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Monster's Ball
2001 - R - 111 Mins.
Director: Marc Forster
Producer: Lee Daniels, Eric Kopeloff, Tom Ortenberg
Written By: Milo Addica, Will Rokos
Starring: Billy Bob Thornton, Halle Berry, Heath Ledger, Peter Boyle, P. Diddy
Review by: David Trier
   
No, this isn't a film about Frankenstein's testes. Every once in a while, a film comes out that's full of things I like and things that Hollywood hates. And then every once in a while within that once in a while, Hollywood recognizes that a lot of people love what Hollywood hates (and they buy tickets too). Monster's Ball proves yet again that good cinema is more about being miserable than it is about being happy.

The film begins with prison guards Hank Grotowski (Billy Bob Thornton) and his son Sonny (Heath Ledger) solemnly carrying out the death sentence of Lawrence Musgrove (Sean Combs). Hank is sort of a quiet, simple southern racist, not at all like his evil old man, Buck (Peter Boyle). But Hank has more problems with his pacifist son, who ultimately kills himself. Well, that does suck. Even for racist ugly folk. Then one day, Hank gives a ride to a stranded Leticia (Halle Berry), whose morbidly obese son (Coronji Calhoun) has just been killed in a hit-and-run. Misery loves company, and Hank and Leticia find themselves in love. Oh, did I mention Leticia is the widow of the man Hank put to death?

There was a great deal of controversy over the Oscars this year, two black people winning and all. But, talented as the other nominees were, Halle Berry did the best job. Her performance is authentic and moving, despite the absurdity of the story. This film proves her to be a far stronger actress than we might've guessed, our eyes being unfairly biased by how UNBELIEVABLY HOT she is. Halle Berry may be a little full of herself when she takes credit for overcoming 74 years of Oscar injustice towards the black community, but a job well done is a job well done. Although it's hard to miss the irony that her character's son gets killed in a hit-and-run incident (a driving style for which Berry herself has been noted). Now, some people complained that she did the black community a disservice by shooting a film in which she gets nailed by a white guy. Let me just say that Billy Bob should be allowed to make movies in which he has sex with all kinds of women. If a guy that gaukish (no that's not a word as far as I know) can establish a meaningful relationship with Angelina Jolie, then he is not a representative of white men, but ALL men. Just a thought.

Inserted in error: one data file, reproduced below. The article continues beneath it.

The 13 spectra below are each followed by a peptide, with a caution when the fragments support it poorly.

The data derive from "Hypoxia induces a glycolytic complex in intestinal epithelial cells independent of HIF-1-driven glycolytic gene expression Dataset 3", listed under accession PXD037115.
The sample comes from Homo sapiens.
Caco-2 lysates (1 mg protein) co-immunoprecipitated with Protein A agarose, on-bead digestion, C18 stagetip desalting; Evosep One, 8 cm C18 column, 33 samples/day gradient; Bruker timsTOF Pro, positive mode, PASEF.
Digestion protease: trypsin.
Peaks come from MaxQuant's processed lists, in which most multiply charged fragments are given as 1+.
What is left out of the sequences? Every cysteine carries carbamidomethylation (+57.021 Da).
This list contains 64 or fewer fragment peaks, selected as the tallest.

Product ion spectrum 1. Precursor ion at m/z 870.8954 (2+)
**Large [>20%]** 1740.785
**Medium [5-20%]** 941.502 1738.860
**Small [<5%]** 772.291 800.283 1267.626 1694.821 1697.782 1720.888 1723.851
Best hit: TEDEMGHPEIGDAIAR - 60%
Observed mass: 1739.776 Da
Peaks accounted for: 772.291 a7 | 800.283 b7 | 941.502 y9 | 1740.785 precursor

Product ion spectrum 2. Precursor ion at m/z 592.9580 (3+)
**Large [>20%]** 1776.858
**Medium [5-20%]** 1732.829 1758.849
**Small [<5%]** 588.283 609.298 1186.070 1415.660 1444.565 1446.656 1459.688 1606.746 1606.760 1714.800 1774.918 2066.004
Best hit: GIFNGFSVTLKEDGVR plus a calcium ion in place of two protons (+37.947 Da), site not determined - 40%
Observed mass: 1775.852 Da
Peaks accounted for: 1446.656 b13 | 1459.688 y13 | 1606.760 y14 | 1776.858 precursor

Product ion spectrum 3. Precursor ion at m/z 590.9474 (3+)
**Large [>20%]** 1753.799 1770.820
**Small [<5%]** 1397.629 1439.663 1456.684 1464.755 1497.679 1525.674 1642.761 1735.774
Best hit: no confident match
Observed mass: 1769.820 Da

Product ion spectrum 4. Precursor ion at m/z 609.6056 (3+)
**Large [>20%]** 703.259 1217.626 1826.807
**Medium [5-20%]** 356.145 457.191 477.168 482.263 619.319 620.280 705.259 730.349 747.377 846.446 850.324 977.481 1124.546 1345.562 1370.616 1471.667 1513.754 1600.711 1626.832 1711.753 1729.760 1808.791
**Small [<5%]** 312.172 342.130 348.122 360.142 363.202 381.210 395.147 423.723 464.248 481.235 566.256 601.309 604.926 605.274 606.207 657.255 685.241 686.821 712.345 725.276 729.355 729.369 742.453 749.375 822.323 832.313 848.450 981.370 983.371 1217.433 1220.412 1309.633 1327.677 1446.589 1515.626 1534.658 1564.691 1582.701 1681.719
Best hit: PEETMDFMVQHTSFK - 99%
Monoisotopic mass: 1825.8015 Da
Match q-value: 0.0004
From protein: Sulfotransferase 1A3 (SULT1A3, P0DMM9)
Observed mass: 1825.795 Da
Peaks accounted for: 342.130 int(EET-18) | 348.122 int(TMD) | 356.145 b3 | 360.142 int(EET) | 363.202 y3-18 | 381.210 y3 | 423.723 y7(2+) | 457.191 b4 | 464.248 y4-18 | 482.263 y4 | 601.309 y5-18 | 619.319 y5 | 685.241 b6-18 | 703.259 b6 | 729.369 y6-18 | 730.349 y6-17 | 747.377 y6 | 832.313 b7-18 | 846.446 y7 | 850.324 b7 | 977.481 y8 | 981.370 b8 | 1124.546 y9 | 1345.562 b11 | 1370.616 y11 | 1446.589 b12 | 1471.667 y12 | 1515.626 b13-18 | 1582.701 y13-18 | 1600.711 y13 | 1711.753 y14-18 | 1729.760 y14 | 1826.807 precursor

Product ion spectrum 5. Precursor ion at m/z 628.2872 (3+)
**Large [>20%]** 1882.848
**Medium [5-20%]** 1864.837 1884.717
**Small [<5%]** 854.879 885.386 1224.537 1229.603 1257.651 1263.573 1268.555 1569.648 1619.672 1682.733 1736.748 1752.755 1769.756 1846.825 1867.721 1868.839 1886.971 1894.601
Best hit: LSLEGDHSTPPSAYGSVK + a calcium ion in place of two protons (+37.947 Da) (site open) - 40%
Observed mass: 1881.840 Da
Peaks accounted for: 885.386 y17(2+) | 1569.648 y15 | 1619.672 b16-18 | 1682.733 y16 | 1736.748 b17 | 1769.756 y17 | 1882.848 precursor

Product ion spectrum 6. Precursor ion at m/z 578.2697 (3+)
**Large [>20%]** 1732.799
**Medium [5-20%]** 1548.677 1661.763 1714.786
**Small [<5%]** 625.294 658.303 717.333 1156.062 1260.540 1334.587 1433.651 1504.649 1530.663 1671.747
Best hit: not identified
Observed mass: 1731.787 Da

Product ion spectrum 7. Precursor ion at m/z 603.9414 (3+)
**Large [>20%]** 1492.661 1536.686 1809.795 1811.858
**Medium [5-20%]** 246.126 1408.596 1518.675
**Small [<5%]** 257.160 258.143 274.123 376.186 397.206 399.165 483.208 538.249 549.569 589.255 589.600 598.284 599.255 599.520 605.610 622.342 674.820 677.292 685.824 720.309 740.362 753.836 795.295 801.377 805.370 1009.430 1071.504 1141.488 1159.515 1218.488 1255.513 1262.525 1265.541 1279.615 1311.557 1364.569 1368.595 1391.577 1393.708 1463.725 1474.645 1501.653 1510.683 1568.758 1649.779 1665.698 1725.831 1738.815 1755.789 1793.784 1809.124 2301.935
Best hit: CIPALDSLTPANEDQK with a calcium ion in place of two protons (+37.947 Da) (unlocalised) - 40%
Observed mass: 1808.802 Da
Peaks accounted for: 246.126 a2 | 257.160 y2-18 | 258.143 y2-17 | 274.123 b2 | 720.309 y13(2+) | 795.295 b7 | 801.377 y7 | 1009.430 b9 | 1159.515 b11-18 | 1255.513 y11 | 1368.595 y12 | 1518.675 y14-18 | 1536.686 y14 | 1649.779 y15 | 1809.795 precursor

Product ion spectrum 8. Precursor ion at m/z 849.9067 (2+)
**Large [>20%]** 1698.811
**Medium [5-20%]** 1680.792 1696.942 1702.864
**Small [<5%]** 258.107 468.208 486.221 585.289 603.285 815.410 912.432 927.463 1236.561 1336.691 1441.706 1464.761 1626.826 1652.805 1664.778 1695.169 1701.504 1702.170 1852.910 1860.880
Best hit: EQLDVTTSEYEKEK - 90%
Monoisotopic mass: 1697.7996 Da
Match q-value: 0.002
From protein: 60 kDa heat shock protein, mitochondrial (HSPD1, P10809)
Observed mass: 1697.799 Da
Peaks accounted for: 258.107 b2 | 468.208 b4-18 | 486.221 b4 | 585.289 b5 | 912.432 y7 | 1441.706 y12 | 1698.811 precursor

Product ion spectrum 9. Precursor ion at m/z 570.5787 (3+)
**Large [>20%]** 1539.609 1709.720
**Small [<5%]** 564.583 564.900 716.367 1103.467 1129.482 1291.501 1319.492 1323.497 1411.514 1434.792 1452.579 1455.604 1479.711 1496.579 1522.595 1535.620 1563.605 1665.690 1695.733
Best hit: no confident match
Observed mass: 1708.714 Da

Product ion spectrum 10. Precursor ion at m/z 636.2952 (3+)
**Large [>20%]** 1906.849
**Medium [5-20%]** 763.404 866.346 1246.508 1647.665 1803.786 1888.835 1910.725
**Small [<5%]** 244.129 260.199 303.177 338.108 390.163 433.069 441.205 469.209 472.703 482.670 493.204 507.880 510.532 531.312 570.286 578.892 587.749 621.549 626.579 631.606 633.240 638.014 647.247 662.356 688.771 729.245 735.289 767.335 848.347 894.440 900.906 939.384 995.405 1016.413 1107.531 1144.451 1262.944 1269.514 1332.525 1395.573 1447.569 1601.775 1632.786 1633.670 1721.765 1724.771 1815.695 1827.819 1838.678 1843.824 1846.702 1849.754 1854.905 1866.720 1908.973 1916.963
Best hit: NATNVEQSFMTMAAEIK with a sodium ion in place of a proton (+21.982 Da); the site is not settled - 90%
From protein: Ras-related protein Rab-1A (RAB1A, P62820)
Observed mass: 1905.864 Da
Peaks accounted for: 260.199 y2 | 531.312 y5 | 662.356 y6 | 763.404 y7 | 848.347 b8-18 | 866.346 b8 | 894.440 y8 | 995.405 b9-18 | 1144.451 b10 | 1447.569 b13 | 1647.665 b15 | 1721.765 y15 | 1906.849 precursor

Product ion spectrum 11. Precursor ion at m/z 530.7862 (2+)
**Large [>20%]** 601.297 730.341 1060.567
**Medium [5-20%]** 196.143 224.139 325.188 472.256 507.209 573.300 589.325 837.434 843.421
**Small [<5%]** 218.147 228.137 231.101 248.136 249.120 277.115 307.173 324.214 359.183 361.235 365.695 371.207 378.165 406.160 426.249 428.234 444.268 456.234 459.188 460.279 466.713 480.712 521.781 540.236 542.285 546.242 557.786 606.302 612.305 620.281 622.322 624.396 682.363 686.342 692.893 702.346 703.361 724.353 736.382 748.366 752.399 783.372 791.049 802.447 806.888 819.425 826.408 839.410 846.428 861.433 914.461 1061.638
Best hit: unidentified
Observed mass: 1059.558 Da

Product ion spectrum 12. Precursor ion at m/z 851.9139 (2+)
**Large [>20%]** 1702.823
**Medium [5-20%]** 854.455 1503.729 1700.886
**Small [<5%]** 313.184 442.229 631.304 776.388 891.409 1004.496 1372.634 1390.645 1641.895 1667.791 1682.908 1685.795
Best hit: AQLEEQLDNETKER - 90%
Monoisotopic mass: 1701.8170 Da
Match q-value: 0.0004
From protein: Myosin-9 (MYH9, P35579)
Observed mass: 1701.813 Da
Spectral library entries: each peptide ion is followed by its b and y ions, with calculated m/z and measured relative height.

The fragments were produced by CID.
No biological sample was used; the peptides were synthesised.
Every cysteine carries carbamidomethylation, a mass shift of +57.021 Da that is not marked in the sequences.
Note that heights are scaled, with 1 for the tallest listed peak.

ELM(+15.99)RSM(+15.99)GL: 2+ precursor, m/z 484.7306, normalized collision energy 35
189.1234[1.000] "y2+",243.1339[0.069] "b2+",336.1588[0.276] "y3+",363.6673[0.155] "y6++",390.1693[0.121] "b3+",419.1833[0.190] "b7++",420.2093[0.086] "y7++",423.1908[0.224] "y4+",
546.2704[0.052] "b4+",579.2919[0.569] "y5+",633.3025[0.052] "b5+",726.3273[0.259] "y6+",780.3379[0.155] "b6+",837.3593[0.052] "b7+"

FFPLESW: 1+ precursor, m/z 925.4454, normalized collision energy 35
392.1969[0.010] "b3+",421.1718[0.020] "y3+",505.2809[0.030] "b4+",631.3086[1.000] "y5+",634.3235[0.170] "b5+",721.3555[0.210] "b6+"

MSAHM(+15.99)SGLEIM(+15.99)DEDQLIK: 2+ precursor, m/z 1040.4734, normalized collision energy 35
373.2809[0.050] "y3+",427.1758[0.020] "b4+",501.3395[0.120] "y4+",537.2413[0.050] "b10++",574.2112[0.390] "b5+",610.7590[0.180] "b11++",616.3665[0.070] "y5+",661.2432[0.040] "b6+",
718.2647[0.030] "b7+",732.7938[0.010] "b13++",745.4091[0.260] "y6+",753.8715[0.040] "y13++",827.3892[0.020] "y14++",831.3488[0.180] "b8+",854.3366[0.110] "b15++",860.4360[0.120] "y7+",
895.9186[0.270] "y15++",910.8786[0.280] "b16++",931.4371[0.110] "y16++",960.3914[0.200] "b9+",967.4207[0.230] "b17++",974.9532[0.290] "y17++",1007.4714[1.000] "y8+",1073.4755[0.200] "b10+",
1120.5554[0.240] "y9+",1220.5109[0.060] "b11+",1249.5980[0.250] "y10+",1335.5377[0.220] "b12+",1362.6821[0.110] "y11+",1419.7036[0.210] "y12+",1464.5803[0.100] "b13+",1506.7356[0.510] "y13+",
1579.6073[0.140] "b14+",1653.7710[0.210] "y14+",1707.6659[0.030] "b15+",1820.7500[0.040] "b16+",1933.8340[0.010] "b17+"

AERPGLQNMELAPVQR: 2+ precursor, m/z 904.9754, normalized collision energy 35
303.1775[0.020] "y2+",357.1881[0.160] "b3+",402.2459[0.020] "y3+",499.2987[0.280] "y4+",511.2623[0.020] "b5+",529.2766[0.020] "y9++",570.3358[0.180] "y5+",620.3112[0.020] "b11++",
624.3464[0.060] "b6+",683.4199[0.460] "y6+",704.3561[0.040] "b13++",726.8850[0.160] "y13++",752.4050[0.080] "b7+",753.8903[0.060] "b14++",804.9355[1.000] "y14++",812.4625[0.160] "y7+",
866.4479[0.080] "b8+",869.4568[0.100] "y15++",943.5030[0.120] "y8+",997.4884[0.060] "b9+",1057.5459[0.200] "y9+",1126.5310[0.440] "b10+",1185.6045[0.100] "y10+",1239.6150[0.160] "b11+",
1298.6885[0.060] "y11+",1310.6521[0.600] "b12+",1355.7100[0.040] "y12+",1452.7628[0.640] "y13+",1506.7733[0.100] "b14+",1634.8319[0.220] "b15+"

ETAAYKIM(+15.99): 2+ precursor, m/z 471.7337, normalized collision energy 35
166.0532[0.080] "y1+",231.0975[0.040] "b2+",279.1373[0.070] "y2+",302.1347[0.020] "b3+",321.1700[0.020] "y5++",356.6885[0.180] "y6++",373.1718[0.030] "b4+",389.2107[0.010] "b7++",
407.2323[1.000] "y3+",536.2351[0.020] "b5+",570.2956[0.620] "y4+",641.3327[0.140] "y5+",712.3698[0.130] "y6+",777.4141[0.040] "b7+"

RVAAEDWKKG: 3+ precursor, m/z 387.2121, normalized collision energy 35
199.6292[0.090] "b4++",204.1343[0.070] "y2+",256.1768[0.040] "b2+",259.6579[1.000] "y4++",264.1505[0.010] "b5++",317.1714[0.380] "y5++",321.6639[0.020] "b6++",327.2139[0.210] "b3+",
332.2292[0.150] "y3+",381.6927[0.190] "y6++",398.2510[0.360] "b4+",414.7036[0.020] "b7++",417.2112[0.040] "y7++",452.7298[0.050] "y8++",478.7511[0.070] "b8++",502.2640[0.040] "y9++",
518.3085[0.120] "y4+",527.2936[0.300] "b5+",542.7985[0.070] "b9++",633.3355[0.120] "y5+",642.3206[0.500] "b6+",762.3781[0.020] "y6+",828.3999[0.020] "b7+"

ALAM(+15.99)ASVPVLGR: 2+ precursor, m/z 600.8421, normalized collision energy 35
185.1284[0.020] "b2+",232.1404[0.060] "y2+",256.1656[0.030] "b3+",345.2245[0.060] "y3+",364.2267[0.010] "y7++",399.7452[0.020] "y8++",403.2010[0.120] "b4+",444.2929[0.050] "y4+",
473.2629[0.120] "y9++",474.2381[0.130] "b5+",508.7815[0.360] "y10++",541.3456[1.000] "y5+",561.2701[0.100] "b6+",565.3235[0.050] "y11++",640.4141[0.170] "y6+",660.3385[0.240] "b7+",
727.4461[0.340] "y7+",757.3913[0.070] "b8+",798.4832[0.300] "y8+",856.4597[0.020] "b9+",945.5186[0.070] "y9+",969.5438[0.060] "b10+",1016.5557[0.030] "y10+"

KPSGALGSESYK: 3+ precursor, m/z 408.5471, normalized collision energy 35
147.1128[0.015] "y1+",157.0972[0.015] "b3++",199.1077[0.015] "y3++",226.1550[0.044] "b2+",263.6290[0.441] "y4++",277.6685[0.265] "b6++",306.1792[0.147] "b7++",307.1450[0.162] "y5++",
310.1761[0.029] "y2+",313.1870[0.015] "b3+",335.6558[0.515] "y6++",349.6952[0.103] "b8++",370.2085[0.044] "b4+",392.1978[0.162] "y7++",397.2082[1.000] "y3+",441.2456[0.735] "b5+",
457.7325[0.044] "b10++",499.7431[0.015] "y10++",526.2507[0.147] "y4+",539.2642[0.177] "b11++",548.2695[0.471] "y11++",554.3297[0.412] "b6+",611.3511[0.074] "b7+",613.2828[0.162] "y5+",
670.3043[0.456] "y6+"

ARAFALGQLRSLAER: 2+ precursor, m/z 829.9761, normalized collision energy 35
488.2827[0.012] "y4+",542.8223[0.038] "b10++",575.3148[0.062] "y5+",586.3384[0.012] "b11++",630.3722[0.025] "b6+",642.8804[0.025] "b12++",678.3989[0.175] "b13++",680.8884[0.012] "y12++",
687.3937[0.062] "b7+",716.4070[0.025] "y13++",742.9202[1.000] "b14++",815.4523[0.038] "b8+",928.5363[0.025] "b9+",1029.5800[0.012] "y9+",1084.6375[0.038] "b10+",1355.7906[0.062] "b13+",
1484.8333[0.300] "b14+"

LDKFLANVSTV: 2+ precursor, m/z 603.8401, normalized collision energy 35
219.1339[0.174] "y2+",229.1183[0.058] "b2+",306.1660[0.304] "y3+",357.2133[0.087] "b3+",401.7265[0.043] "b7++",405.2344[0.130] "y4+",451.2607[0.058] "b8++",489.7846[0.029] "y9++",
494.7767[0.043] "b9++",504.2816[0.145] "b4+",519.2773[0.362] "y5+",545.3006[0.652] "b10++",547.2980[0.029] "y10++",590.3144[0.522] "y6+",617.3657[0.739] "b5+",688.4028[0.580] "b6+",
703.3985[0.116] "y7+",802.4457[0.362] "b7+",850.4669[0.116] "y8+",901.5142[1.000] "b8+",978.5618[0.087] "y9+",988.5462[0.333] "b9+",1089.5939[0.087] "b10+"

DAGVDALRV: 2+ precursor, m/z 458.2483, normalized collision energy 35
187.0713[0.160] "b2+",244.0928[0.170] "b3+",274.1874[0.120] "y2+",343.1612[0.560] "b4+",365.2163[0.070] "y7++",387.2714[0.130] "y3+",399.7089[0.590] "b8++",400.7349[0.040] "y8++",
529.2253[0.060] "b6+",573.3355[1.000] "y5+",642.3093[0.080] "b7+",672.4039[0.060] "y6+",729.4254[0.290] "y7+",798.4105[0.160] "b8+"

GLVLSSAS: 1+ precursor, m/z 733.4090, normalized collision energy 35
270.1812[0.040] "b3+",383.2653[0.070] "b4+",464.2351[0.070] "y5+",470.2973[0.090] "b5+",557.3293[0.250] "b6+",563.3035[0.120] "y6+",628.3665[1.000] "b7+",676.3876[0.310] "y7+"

Thornton, playing a slightly more centered character than in Sling Blade, delivers his classic understated acting lesson in simplicity. Peter Boyle, whom I can no longer look at on Everybody Loves Raymond the same way, reminds us why he had a strong film career before he became a sitcom dad. And even though his role is small, Heath Ledger delivers an acceptable apology for A Knight's Tale. The film is a little slow, but evenly paced and far from boring. Director Marc Forster has a patient eye and doesn't waste time with a lot of pretentious music video styles that seem so popular these days. That's not to say he doesn't throw in a few jaw-dropping moments for shock value. And special props to whomever choreographed one of the most delightfully gratuitous sex scenes I have ever seen. But the greatest feat of all is that Monster's Ball manages to get you to empathize with characters with qualities we resent. Hank starts out as a racist and treats his son with nothing but contempt while Leticia drowns her sorrows in alcohol and hits her kid when she can't control him. But somehow, we want these two to fall in love, stay in love and find peace.

The story is technically little more than a series of extremely unlikely coincidences you can only get away with in film. But the truthfullness of the performances holds it together. And above all, the ending has utmost integrity as it doesn't cram a quick fix down your throat. Where the circumstances may be a little peculiar, the characters' actions end up being believable. Now that's good movie making
 
Movie Guru Rating
A masterpiece.  An Essential film.  A classic. A masterpiece.  An Essential film.  A classic. A masterpiece.  An Essential film.  A classic. A masterpiece.  An Essential film.  A classic. A masterpiece.  An Essential film.  A classic.
  5 out of 5 stars

 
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